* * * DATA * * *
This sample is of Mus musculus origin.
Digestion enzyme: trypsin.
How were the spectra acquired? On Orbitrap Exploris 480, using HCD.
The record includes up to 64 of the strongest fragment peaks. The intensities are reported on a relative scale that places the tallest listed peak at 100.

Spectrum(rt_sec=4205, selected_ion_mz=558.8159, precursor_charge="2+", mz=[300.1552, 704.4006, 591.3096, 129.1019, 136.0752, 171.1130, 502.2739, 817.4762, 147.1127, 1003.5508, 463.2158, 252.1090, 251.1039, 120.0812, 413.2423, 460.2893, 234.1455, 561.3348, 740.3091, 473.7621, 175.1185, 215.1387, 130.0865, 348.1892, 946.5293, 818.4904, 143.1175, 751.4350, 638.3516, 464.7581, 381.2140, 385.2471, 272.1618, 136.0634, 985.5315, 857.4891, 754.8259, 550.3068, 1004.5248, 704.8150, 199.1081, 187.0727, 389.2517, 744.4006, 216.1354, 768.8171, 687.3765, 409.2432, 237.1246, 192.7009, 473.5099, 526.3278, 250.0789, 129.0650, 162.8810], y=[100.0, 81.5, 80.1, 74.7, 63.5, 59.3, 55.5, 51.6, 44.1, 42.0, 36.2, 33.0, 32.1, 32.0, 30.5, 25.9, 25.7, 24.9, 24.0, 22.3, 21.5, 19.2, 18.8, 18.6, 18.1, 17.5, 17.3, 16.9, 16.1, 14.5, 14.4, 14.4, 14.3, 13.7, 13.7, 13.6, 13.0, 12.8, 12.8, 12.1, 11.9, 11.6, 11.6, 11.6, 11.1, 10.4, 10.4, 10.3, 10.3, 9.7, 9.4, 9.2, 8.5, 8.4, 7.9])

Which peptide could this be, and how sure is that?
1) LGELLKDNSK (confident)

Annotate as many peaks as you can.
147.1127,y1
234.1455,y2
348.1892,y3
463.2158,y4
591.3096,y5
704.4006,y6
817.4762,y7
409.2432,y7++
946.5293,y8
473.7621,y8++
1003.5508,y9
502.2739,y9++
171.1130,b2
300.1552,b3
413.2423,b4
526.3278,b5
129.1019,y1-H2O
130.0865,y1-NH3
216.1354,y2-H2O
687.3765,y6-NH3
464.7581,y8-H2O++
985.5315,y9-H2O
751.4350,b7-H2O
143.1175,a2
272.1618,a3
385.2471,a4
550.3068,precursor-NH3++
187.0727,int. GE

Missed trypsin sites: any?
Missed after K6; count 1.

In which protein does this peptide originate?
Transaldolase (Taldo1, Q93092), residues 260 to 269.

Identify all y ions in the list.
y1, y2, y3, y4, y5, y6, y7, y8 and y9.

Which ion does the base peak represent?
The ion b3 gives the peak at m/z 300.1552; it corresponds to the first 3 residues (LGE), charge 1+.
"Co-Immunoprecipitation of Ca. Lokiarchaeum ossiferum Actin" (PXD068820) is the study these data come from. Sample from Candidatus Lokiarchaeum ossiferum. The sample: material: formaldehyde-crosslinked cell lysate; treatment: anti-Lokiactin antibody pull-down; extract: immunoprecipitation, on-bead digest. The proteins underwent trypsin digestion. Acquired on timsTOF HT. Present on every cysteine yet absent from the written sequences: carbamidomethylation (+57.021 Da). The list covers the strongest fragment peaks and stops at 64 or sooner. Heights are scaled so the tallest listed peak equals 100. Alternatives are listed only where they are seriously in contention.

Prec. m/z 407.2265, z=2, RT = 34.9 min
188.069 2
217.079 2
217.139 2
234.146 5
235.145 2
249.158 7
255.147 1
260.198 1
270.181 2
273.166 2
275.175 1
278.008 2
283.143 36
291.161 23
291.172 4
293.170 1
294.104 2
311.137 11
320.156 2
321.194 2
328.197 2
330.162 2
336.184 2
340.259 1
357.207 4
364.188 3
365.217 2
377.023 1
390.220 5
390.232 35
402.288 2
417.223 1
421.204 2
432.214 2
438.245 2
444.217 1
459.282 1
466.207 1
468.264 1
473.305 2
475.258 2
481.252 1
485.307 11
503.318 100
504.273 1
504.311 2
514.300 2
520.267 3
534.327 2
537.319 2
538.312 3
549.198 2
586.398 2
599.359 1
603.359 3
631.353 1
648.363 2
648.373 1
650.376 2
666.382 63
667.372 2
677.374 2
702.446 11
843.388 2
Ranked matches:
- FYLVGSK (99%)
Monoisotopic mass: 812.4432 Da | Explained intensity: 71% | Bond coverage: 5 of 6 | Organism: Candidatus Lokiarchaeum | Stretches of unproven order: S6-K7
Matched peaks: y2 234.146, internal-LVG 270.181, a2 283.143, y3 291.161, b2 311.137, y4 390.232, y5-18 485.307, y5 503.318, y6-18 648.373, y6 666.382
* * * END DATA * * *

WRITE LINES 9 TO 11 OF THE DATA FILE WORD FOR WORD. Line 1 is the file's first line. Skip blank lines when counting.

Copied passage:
147.1127,y1
234.1455,y2
348.1892,y3